The COVID19 pandemic has raised the profile of public health workers at all levels from the nurses and doctors working on the front lines at our hospitals, to high level state and federal public health officials. I think its a good bet that eighteen months ago few of us had any clear idea about how the public health care system works, or thought much about the people charged with the awesome responsibility to keep us safe. We are all a little bit wiser now. It strikes me as obvious that we will have a continuing need to improve our public health systems and that this need will create opportunities for data scientists to make significant contributions, in research, logistics, data management, reporting, public communication and many more areas. The recent post by my colleague Jesse Mostipak describes how R and Shiny made a big difference in the nitty gritty work required to roll out vaccine distribution in West Virginia. This four minute video about how the West Virginia Army National Guard built a COVID vaccine inventory management system is inspiring.
The following are some R resources that you may find helpful if you are seeking to increase your R skills with a eye toward public health applications. Some may be useful to public health professionals seeking to learn R, others may be interesting to R users who want to investigate data science in a public health context.
If you are feeling optimistic about traveling and can make your to Estonia this summer you might consider Statistical Practice in Epidemiology using R.
If you hurry, you may be able to get into the Coursera course offered by Imperial College London Statistical Analysis with R for Public Health Specialization.
There are several Coursera Courses for R in a public health context.
Frank Harrell’s free online course Biostatistics for Biomedical Research, available on YouTube: BBRcourse, is an excellent introduction to the basic statistical concepts underlying all medical applications.
If you can learn on your own with the help of a good book, here are some ideas.
Modern Statistics for Modern Biology: This book is focused more on genomics than public health applications, but it is probably the best introductory statistical text available. The modern statistics part in the title means statistics as a data driven, computational based science. Every topic is illustrated with well-crafted R code and visualizations. The book is great read.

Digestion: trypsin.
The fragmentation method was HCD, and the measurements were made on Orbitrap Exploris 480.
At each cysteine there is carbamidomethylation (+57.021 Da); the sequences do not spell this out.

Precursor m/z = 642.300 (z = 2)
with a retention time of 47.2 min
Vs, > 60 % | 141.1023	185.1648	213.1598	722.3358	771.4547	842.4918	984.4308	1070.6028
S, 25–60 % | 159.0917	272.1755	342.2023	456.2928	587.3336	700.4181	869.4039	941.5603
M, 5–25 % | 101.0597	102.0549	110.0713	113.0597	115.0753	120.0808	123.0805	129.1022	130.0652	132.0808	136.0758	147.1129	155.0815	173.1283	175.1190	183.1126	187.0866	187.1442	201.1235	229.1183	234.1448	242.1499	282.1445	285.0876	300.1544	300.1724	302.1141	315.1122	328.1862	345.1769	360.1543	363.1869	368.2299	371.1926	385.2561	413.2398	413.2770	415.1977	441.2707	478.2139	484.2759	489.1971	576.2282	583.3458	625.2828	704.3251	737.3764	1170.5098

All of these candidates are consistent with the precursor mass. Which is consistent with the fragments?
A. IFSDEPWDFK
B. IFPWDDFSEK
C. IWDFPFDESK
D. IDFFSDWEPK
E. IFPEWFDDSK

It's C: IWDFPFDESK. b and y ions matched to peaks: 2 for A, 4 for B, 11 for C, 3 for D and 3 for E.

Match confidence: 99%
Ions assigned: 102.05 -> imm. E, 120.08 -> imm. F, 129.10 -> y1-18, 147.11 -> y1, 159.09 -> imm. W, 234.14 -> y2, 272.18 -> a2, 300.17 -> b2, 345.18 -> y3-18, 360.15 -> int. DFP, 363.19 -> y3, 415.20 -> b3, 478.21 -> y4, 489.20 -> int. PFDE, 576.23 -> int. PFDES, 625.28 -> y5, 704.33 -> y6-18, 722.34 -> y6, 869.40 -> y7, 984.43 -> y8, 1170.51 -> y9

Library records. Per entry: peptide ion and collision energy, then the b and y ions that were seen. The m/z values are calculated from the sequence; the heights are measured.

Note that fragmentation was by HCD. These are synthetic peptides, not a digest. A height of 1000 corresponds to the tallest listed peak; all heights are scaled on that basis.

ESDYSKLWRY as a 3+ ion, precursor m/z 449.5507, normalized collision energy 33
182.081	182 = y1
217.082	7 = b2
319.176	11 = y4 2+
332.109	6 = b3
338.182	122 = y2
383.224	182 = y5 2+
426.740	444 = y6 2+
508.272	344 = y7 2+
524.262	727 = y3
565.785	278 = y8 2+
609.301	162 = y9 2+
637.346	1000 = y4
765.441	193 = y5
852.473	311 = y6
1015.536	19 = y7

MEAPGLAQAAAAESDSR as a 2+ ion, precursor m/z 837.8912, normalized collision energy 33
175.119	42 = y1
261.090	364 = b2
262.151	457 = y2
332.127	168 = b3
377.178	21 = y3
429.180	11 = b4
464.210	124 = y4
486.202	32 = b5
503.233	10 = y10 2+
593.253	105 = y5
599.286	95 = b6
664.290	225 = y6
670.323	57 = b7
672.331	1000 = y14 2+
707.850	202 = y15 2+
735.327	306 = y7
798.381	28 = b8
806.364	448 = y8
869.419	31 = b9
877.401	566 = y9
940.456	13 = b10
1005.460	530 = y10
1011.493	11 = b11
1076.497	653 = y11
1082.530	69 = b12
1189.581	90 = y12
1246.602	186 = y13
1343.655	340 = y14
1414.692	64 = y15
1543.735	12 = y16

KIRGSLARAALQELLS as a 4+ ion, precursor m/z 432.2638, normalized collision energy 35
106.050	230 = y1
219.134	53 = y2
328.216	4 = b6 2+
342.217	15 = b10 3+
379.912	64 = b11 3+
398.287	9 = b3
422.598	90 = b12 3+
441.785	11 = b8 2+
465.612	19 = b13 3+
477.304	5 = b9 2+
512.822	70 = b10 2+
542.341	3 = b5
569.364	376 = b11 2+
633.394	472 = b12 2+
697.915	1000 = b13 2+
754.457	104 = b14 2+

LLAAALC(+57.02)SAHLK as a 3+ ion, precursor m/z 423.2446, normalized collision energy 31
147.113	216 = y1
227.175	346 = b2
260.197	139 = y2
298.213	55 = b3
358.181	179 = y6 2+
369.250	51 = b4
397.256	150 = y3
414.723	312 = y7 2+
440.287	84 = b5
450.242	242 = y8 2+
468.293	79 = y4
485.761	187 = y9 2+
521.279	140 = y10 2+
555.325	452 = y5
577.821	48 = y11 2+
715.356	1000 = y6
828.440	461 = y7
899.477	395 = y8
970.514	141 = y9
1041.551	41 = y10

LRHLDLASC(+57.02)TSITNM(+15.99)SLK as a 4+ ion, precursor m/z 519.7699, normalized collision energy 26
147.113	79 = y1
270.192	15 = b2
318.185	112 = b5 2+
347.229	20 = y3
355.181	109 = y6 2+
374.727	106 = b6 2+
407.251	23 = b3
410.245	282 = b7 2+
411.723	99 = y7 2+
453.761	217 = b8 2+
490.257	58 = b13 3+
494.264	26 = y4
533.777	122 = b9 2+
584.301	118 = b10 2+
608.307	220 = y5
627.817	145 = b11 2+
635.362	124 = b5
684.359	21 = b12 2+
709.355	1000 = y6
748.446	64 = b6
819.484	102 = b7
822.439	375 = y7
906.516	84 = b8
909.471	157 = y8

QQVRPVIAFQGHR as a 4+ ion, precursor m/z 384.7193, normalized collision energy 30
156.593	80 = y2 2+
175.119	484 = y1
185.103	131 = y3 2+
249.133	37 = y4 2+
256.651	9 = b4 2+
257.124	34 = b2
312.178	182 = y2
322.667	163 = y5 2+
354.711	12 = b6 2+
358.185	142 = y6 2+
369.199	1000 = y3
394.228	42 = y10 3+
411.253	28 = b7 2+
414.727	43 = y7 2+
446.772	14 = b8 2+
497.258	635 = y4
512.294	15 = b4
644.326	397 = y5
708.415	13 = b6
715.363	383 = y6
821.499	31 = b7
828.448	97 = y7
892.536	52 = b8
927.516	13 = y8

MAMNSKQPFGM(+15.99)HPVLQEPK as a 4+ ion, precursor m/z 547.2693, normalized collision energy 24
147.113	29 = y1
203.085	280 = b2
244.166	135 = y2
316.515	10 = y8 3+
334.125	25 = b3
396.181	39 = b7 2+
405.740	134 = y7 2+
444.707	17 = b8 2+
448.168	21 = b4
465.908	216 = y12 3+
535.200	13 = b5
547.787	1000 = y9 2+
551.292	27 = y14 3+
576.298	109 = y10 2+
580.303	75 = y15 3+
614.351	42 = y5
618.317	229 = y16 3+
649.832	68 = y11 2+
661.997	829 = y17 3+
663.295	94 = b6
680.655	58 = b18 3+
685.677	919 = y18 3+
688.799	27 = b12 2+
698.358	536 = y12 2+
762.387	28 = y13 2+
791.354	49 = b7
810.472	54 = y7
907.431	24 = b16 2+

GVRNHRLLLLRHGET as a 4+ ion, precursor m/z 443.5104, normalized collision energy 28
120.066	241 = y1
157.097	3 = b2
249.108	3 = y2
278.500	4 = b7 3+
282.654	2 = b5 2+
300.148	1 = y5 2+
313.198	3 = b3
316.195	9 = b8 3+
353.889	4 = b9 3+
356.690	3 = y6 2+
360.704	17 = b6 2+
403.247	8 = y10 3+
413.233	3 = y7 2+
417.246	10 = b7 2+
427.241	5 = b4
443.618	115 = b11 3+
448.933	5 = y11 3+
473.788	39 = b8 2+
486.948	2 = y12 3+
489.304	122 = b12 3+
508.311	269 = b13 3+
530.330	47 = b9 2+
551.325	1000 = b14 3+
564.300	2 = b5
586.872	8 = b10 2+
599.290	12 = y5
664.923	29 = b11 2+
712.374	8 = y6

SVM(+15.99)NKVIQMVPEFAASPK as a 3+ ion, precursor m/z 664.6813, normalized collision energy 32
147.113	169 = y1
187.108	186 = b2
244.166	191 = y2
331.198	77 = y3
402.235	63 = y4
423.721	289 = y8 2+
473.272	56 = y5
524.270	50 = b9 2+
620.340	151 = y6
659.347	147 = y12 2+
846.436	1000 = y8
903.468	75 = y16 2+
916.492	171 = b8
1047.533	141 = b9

Population Health Data Science with R: An introduction to R by authors who see population health as a systems framework for studying and improving the health of populations through collective action and learning.
Epidemiology with R: This is a new, reasonably priced book that covers the basics. It emphasizes reproducibility with R Markdown. Code examples are written in a base R style that matches the extensively used Epi package.
If working through a book on you own seems too much of a stretch, then digest an R package or two. Here are a few examples of packages on public health themes with sufficient documentation to make interesting self-learning projects.
EpiModel: An R Package for Mathematical Modeling of Infectious Disease over Networks
PHEindicators: Common Public Health Statistics and their Confidence Intervals
SimInf: An R Package for Data-Driven Stochastic Disease Simulations
SPARSEMODr: Construct spatial, stochastic disease models that show how parameter values fluctuate in response to public health interventions
Finally, if you find yourself in a situation similar to the West Virginia Army National Guard team featured in the video, you may just want to teach yourself Shiny. The RStudio Shiny Tutorial, along with Hadley Wickham’s book Mastering Shiny, is a very good place to start. If you need more structure, you might check out the Udemy Courses, or work through the online workshops from Duke University or the University of Manchester. And by all means, immerse yourself in the examples, posts and podcasts of the Shiny Developer Series.